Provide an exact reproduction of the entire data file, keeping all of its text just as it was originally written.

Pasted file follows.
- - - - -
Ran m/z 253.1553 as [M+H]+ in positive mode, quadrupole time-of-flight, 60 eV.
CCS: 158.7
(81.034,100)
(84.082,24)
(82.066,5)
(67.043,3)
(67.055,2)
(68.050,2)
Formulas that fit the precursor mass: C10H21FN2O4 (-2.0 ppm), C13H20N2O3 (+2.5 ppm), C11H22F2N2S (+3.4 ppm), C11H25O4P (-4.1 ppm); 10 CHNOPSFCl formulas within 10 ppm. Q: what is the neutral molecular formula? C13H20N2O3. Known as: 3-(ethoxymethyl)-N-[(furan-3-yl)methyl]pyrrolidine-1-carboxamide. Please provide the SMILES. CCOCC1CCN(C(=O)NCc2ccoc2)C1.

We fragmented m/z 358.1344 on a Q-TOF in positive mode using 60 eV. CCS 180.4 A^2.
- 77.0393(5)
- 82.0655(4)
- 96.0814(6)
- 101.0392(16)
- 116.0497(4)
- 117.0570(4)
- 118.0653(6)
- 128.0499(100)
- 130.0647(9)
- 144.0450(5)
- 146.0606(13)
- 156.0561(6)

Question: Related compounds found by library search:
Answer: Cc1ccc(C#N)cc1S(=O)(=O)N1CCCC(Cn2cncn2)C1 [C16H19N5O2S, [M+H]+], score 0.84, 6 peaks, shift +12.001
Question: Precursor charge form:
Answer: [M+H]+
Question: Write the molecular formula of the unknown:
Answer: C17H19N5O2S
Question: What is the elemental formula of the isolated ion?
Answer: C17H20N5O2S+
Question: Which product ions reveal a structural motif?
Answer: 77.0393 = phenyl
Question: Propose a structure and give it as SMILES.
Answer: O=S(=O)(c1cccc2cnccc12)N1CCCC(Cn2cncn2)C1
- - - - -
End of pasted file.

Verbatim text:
Ran m/z 253.1553 as [M+H]+ in positive mode, quadrupole time-of-flight, 60 eV.
CCS: 158.7
(81.034,100)
(84.082,24)
(82.066,5)
(67.043,3)
(67.055,2)
(68.050,2)
Formulas that fit the precursor mass: C10H21FN2O4 (-2.0 ppm), C13H20N2O3 (+2.5 ppm), C11H22F2N2S (+3.4 ppm), C11H25O4P (-4.1 ppm); 10 CHNOPSFCl formulas within 10 ppm. Q: what is the neutral molecular formula? C13H20N2O3. Known as: 3-(ethoxymethyl)-N-[(furan-3-yl)methyl]pyrrolidine-1-carboxamide. Please provide the SMILES. CCOCC1CCN(C(=O)NCc2ccoc2)C1.

We fragmented m/z 358.1344 on a Q-TOF in positive mode using 60 eV. CCS 180.4 A^2.
- 77.0393(5)
- 82.0655(4)
- 96.0814(6)
- 101.0392(16)
- 116.0497(4)
- 117.0570(4)
- 118.0653(6)
- 128.0499(100)
- 130.0647(9)
- 144.0450(5)
- 146.0606(13)
- 156.0561(6)

Question: Related compounds found by library search:
Answer: Cc1ccc(C#N)cc1S(=O)(=O)N1CCCC(Cn2cncn2)C1 [C16H19N5O2S, [M+H]+], score 0.84, 6 peaks, shift +12.001
Question: Precursor charge form:
Answer: [M+H]+
Question: Write the molecular formula of the unknown:
Answer: C17H19N5O2S
Question: What is the elemental formula of the isolated ion?
Answer: C17H20N5O2S+
Question: Which product ions reveal a structural motif?
Answer: 77.0393 = phenyl
Question: Propose a structure and give it as SMILES.
Answer: O=S(=O)(c1cccc2cnccc12)N1CCCC(Cn2cncn2)C1